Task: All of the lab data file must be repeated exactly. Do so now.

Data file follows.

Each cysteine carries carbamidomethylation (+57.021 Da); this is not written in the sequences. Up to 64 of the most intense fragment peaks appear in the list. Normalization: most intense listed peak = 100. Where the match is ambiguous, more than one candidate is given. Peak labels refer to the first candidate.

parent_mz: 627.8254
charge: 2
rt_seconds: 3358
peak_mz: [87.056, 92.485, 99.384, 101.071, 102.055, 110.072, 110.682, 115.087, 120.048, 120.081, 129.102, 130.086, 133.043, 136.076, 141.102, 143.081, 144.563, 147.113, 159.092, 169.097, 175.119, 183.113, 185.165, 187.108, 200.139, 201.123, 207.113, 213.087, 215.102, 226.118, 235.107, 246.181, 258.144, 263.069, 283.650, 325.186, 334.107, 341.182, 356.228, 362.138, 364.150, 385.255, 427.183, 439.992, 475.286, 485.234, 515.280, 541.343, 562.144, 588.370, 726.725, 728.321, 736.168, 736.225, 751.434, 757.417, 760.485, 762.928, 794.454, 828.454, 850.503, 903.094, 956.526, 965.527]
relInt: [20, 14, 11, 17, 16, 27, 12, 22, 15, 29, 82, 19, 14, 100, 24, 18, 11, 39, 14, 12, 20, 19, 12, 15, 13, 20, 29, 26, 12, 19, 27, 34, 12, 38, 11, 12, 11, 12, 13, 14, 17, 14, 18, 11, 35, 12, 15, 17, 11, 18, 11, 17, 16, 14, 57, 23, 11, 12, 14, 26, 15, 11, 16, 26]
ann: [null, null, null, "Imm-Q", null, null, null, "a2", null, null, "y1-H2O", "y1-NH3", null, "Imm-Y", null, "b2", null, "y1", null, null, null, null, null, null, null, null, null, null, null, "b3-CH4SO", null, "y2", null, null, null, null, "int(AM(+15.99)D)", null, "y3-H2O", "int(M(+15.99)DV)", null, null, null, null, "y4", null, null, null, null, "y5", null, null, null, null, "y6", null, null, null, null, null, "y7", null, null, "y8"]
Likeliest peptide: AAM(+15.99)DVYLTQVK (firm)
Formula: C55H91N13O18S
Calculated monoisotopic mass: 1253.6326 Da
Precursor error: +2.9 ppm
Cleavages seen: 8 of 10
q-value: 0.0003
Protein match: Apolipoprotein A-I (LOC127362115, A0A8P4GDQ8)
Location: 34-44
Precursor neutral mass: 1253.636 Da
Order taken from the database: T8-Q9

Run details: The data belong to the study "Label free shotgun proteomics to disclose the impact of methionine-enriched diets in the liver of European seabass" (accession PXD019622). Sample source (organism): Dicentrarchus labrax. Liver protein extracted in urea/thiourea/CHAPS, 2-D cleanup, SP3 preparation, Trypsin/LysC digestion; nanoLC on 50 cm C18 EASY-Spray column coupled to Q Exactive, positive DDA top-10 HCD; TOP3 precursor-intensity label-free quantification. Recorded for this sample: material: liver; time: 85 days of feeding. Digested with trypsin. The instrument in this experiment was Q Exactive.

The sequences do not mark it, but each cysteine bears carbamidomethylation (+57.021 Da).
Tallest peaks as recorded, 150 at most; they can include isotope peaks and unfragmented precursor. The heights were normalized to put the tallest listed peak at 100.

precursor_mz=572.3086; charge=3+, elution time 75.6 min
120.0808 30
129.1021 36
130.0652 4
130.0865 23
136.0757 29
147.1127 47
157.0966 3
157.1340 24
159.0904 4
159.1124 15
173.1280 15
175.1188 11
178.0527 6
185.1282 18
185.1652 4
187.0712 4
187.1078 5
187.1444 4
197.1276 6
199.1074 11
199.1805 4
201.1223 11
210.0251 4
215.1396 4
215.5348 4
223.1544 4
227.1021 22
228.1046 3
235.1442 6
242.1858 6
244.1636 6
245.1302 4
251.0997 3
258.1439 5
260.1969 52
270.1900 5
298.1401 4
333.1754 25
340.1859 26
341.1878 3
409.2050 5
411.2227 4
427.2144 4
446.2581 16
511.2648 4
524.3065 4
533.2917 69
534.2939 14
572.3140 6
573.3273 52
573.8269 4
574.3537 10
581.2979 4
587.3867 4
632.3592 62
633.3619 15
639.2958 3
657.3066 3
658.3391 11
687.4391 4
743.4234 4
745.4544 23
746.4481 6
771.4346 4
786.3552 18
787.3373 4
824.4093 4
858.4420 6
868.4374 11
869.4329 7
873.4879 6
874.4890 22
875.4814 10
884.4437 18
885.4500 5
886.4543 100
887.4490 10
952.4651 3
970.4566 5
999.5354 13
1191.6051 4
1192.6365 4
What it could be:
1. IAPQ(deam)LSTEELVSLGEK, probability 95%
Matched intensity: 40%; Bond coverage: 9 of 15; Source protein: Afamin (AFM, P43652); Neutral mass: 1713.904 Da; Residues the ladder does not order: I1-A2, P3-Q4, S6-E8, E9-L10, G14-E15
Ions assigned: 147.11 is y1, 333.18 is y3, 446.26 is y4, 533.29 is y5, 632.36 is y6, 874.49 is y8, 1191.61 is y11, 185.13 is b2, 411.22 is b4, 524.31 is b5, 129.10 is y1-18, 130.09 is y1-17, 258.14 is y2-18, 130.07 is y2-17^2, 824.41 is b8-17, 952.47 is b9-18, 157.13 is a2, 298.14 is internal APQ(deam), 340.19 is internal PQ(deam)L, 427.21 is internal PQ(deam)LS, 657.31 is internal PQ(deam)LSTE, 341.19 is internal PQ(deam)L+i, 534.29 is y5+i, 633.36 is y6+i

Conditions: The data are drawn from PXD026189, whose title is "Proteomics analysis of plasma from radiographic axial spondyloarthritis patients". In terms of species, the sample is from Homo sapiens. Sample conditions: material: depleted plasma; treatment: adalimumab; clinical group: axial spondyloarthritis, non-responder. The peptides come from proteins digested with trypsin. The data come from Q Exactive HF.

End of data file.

Each cysteine carries carbamidomethylation (+57.021 Da); this is not written in the sequences. Up to 64 of the most intense fragment peaks appear in the list. Normalization: most intense listed peak = 100. Where the match is ambiguous, more than one candidate is given. Peak labels refer to the first candidate.

parent_mz: 627.8254
charge: 2
rt_seconds: 3358
peak_mz: [87.056, 92.485, 99.384, 101.071, 102.055, 110.072, 110.682, 115.087, 120.048, 120.081, 129.102, 130.086, 133.043, 136.076, 141.102, 143.081, 144.563, 147.113, 159.092, 169.097, 175.119, 183.113, 185.165, 187.108, 200.139, 201.123, 207.113, 213.087, 215.102, 226.118, 235.107, 246.181, 258.144, 263.069, 283.650, 325.186, 334.107, 341.182, 356.228, 362.138, 364.150, 385.255, 427.183, 439.992, 475.286, 485.234, 515.280, 541.343, 562.144, 588.370, 726.725, 728.321, 736.168, 736.225, 751.434, 757.417, 760.485, 762.928, 794.454, 828.454, 850.503, 903.094, 956.526, 965.527]
relInt: [20, 14, 11, 17, 16, 27, 12, 22, 15, 29, 82, 19, 14, 100, 24, 18, 11, 39, 14, 12, 20, 19, 12, 15, 13, 20, 29, 26, 12, 19, 27, 34, 12, 38, 11, 12, 11, 12, 13, 14, 17, 14, 18, 11, 35, 12, 15, 17, 11, 18, 11, 17, 16, 14, 57, 23, 11, 12, 14, 26, 15, 11, 16, 26]
ann: [null, null, null, "Imm-Q", null, null, null, "a2", null, null, "y1-H2O", "y1-NH3", null, "Imm-Y", null, "b2", null, "y1", null, null, null, null, null, null, null, null, null, null, null, "b3-CH4SO", null, "y2", null, null, null, null, "int(AM(+15.99)D)", null, "y3-H2O", "int(M(+15.99)DV)", null, null, null, null, "y4", null, null, null, null, "y5", null, null, null, null, "y6", null, null, null, null, null, "y7", null, null, "y8"]
Likeliest peptide: AAM(+15.99)DVYLTQVK (firm)
Formula: C55H91N13O18S
Calculated monoisotopic mass: 1253.6326 Da
Precursor error: +2.9 ppm
Cleavages seen: 8 of 10
q-value: 0.0003
Protein match: Apolipoprotein A-I (LOC127362115, A0A8P4GDQ8)
Location: 34-44
Precursor neutral mass: 1253.636 Da
Order taken from the database: T8-Q9

Run details: The data belong to the study "Label free shotgun proteomics to disclose the impact of methionine-enriched diets in the liver of European seabass" (accession PXD019622). Sample source (organism): Dicentrarchus labrax. Liver protein extracted in urea/thiourea/CHAPS, 2-D cleanup, SP3 preparation, Trypsin/LysC digestion; nanoLC on 50 cm C18 EASY-Spray column coupled to Q Exactive, positive DDA top-10 HCD; TOP3 precursor-intensity label-free quantification. Recorded for this sample: material: liver; time: 85 days of feeding. Digested with trypsin. The instrument in this experiment was Q Exactive.

The sequences do not mark it, but each cysteine bears carbamidomethylation (+57.021 Da).
Tallest peaks as recorded, 150 at most; they can include isotope peaks and unfragmented precursor. The heights were normalized to put the tallest listed peak at 100.

precursor_mz=572.3086; charge=3+, elution time 75.6 min
120.0808 30
129.1021 36
130.0652 4
130.0865 23
136.0757 29
147.1127 47
157.0966 3
157.1340 24
159.0904 4
159.1124 15
173.1280 15
175.1188 11
178.0527 6
185.1282 18
185.1652 4
187.0712 4
187.1078 5
187.1444 4
197.1276 6
199.1074 11
199.1805 4
201.1223 11
210.0251 4
215.1396 4
215.5348 4
223.1544 4
227.1021 22
228.1046 3
235.1442 6
242.1858 6
244.1636 6
245.1302 4
251.0997 3
258.1439 5
260.1969 52
270.1900 5
298.1401 4
333.1754 25
340.1859 26
341.1878 3
409.2050 5
411.2227 4
427.2144 4
446.2581 16
511.2648 4
524.3065 4
533.2917 69
534.2939 14
572.3140 6
573.3273 52
573.8269 4
574.3537 10
581.2979 4
587.3867 4
632.3592 62
633.3619 15
639.2958 3
657.3066 3
658.3391 11
687.4391 4
743.4234 4
745.4544 23
746.4481 6
771.4346 4
786.3552 18
787.3373 4
824.4093 4
858.4420 6
868.4374 11
869.4329 7
873.4879 6
874.4890 22
875.4814 10
884.4437 18
885.4500 5
886.4543 100
887.4490 10
952.4651 3
970.4566 5
999.5354 13
1191.6051 4
1192.6365 4
What it could be:
1. IAPQ(deam)LSTEELVSLGEK, probability 95%
Matched intensity: 40%; Bond coverage: 9 of 15; Source protein: Afamin (AFM, P43652); Neutral mass: 1713.904 Da; Residues the ladder does not order: I1-A2, P3-Q4, S6-E8, E9-L10, G14-E15
Ions assigned: 147.11 is y1, 333.18 is y3, 446.26 is y4, 533.29 is y5, 632.36 is y6, 874.49 is y8, 1191.61 is y11, 185.13 is b2, 411.22 is b4, 524.31 is b5, 129.10 is y1-18, 130.09 is y1-17, 258.14 is y2-18, 130.07 is y2-17^2, 824.41 is b8-17, 952.47 is b9-18, 157.13 is a2, 298.14 is internal APQ(deam), 340.19 is internal PQ(deam)L, 427.21 is internal PQ(deam)LS, 657.31 is internal PQ(deam)LSTE, 341.19 is internal PQ(deam)L+i, 534.29 is y5+i, 633.36 is y6+i

Conditions: The data are drawn from PXD026189, whose title is "Proteomics analysis of plasma from radiographic axial spondyloarthritis patients". In terms of species, the sample is from Homo sapiens. Sample conditions: material: depleted plasma; treatment: adalimumab; clinical group: axial spondyloarthritis, non-responder. The peptides come from proteins digested with trypsin. The data come from Q Exactive HF.